With his earnest, lamenting voice, Dan Avidan, half of the comedy band Ninja Sex Party, sings about mythical creatures, wizards, friendship, outrageously confident sexual requests and combinations of the above. Ninja Sex Party’s most-watched video, with more than 5 million views on YouTube, is for a song called “Dinosaur Laser Fight.” The lyrics include:
It was an ordinary day at Dinosaur High
When Stegosaurus raised his hand and called for high-fives
Tyrannosaurus saw this and got pissed
Because his tiny wrists
Caused his high-five to miss
And he was like “Fuck this!”
Ninja Sex Party songs are often about dicks and boners, expected and not. They sing about dicks because it’s funny. They’ll sing about anything that will make people happy. “It’s a mental health break,” says Avidan, a tall and narrow 37-year-old with perpetual five o’clock shadow, a cleft chin and long curly hair. “I think that’s our quote-unquote mission statement, more than to write dick jokes: Whatever will make people laugh and forget about a fucking shooting.”
Ninja Sex Party has built an audience almost entirely on YouTube, where the band’s videos have been watched nearly 90 million times since the first low-budget ones were released in 2009. Dan plays Danny Sexbang, a flamboyant, gyrating sex maniac in bright spandex and a kimono. His other half, Brian Wecht, plays Ninja Brian — a ninja, of course — who never speaks and rarely blinks, but murders Danny and his friends constantly. “It’s the classic vaudeville straight guy, funny guy,” Brian says, “taken to new extremes.”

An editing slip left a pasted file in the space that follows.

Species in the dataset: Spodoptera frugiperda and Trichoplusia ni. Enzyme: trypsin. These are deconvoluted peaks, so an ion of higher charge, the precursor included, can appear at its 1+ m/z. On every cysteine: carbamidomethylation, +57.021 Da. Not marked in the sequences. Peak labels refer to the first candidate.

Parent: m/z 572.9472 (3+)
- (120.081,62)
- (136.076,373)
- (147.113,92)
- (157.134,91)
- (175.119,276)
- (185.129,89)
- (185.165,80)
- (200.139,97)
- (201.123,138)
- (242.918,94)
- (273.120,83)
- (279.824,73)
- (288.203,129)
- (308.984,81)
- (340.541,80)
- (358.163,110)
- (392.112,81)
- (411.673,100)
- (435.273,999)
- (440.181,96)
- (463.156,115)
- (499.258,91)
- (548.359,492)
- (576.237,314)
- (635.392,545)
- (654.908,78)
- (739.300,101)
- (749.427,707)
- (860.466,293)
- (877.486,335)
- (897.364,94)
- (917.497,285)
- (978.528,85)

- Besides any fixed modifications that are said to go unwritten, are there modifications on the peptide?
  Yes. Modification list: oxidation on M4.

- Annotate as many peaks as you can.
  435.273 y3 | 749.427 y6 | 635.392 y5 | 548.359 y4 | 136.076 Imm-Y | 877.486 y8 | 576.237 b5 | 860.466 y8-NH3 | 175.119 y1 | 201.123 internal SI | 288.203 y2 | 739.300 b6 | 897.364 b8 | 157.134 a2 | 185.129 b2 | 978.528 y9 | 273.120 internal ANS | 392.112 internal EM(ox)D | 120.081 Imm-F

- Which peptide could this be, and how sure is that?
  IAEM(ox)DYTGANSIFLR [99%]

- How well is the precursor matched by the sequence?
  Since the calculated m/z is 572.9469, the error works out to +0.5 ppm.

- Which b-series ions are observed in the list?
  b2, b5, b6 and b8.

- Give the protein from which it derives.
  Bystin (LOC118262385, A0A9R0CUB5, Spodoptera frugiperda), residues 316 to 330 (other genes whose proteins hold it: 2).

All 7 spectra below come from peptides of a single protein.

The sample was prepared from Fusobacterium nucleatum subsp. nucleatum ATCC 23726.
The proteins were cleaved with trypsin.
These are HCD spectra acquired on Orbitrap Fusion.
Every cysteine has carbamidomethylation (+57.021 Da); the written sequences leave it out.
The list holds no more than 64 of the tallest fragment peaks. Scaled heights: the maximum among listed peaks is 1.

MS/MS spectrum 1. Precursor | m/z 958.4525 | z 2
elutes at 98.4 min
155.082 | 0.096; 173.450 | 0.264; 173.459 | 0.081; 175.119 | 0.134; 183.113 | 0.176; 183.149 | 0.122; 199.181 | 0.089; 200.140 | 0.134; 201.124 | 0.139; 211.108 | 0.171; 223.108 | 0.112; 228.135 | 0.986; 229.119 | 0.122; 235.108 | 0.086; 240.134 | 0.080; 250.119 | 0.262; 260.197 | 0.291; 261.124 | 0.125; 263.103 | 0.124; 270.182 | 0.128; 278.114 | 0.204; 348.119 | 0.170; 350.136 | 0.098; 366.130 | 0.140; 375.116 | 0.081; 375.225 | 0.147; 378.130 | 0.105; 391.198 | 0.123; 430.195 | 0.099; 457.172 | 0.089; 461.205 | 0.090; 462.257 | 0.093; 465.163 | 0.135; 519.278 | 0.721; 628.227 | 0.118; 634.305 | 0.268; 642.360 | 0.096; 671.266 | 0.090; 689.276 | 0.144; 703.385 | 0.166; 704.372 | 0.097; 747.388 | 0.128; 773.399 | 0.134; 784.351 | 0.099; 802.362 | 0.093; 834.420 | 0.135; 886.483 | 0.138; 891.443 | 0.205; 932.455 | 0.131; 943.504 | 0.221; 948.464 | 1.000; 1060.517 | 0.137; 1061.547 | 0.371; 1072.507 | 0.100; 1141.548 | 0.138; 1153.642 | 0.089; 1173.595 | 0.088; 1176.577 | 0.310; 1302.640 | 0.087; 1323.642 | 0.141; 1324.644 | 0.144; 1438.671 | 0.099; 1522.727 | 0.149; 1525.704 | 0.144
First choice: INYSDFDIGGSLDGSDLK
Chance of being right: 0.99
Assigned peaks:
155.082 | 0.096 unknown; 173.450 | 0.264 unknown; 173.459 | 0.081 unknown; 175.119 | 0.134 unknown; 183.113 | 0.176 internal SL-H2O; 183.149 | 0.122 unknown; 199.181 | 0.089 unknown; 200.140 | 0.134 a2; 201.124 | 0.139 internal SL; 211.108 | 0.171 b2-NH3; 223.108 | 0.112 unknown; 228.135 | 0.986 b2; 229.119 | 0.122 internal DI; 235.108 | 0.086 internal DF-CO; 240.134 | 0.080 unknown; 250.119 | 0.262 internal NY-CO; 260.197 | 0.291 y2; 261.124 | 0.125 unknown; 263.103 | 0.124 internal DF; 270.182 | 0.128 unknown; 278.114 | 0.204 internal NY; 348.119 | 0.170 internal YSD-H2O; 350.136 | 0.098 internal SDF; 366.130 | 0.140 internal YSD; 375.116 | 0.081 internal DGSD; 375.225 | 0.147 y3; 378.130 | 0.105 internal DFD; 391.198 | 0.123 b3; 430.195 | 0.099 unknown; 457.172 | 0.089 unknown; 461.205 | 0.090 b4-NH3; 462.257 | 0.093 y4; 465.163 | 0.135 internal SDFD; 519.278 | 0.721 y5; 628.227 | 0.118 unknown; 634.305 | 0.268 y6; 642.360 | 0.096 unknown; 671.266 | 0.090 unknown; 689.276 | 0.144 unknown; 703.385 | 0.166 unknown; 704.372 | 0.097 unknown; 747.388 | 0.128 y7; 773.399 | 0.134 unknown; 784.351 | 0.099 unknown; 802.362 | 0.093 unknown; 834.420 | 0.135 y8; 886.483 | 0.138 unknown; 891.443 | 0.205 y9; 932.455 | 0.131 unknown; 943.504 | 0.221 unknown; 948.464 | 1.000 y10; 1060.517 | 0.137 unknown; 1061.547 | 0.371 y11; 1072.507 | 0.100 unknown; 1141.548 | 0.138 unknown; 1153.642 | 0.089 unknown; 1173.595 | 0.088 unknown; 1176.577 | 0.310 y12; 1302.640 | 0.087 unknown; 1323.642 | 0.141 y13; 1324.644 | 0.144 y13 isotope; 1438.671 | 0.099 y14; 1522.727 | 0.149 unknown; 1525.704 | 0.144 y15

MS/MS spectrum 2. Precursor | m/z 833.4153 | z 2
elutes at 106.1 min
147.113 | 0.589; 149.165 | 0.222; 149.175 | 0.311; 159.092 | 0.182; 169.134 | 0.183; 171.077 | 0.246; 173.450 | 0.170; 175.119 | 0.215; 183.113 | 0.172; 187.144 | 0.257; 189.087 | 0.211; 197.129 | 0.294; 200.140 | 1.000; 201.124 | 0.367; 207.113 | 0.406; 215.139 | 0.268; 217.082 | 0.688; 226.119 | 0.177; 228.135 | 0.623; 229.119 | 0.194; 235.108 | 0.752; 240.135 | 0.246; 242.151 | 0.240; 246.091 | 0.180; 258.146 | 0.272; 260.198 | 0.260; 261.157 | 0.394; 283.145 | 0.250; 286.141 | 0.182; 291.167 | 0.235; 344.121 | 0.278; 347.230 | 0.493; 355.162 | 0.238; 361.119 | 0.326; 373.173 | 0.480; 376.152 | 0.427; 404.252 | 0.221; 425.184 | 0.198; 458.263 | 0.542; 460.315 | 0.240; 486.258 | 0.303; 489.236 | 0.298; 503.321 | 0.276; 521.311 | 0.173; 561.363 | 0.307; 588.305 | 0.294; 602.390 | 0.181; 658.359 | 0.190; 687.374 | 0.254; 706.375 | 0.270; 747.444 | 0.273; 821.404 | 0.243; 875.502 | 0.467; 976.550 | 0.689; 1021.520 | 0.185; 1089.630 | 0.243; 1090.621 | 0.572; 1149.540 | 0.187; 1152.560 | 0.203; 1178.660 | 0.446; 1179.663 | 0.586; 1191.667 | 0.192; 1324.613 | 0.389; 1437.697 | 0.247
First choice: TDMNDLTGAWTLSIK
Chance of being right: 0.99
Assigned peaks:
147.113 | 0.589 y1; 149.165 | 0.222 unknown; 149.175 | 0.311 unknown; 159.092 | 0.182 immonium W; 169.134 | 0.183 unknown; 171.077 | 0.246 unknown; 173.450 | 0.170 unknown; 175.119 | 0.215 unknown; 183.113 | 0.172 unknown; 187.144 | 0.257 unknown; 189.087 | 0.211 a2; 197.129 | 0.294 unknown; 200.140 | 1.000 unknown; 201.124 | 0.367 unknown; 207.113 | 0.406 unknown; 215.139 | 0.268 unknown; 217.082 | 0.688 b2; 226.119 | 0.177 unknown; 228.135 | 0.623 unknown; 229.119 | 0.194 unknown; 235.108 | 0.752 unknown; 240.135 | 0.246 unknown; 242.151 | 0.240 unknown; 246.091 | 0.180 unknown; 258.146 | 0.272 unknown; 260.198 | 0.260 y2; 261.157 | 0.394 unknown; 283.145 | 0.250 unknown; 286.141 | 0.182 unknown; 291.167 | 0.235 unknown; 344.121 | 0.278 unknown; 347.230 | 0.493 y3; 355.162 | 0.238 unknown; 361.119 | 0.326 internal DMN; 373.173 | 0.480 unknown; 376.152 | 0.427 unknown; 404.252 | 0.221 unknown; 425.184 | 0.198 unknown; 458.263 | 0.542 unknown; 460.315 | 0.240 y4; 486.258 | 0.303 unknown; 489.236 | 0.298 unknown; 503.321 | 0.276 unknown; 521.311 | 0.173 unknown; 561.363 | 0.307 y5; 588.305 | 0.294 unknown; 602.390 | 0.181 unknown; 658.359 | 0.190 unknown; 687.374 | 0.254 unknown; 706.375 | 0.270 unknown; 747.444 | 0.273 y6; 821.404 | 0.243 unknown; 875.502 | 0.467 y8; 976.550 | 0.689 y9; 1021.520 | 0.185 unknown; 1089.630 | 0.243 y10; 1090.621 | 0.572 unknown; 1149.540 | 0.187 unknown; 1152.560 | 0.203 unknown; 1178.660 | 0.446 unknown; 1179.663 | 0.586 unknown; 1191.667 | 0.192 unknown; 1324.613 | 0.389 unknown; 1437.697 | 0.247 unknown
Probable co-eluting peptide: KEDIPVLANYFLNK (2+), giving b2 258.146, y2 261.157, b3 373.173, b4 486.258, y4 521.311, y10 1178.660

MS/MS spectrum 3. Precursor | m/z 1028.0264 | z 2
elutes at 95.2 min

Between Ninja Sex Party and its video game-themed side project, Starbomb, four of the top 10 comedy albums of 2015 belong to Dan and Brian, charting next to bigger names like Jim Gaffigan, Aziz Ansari and Weird Al Yankovic. Their comedic songs are filled with curse words, fantasy references, scantily clad people and jokes that will either smack you over the head or get noticed on the fifth watch. The music ranges in style from medieval ballads to prog-rock to hair metal to death metal to bossanova. Dan spent a decade singing in more conventional rock and electronica bands, while Brian trained in classical piano and jazz saxophone.
“Being in a comedy band has given us more freedom musically than we ever had in our own bands,” Brian says. “Ninja Sex Party can be whatever we want it to be.”
“There’s a type of person that’s drawn to our stuff,” Dan says. “We are a band for nerds. We are nerds ourselves. We were outcasts growing up. There’s something about Ninja Sex Party that people respond to because it’s clearly dudes that got picked on and said, ‘Fuck it, we’re gonna get weirder in reaction.’”
If you can let yourself go for a few minutes and watch a Ninja Sex Party video, you’ll giggle like a kid, and probably wonder what the fuck you just saw. And once you’ve experienced the raw, goofy, shockingly lewd things they come up with to make people laugh, you’ll be ready to hear the real story of Ninja Sex Party, the one about the YouTube audience that lifted them from obscurity and got lifted right back.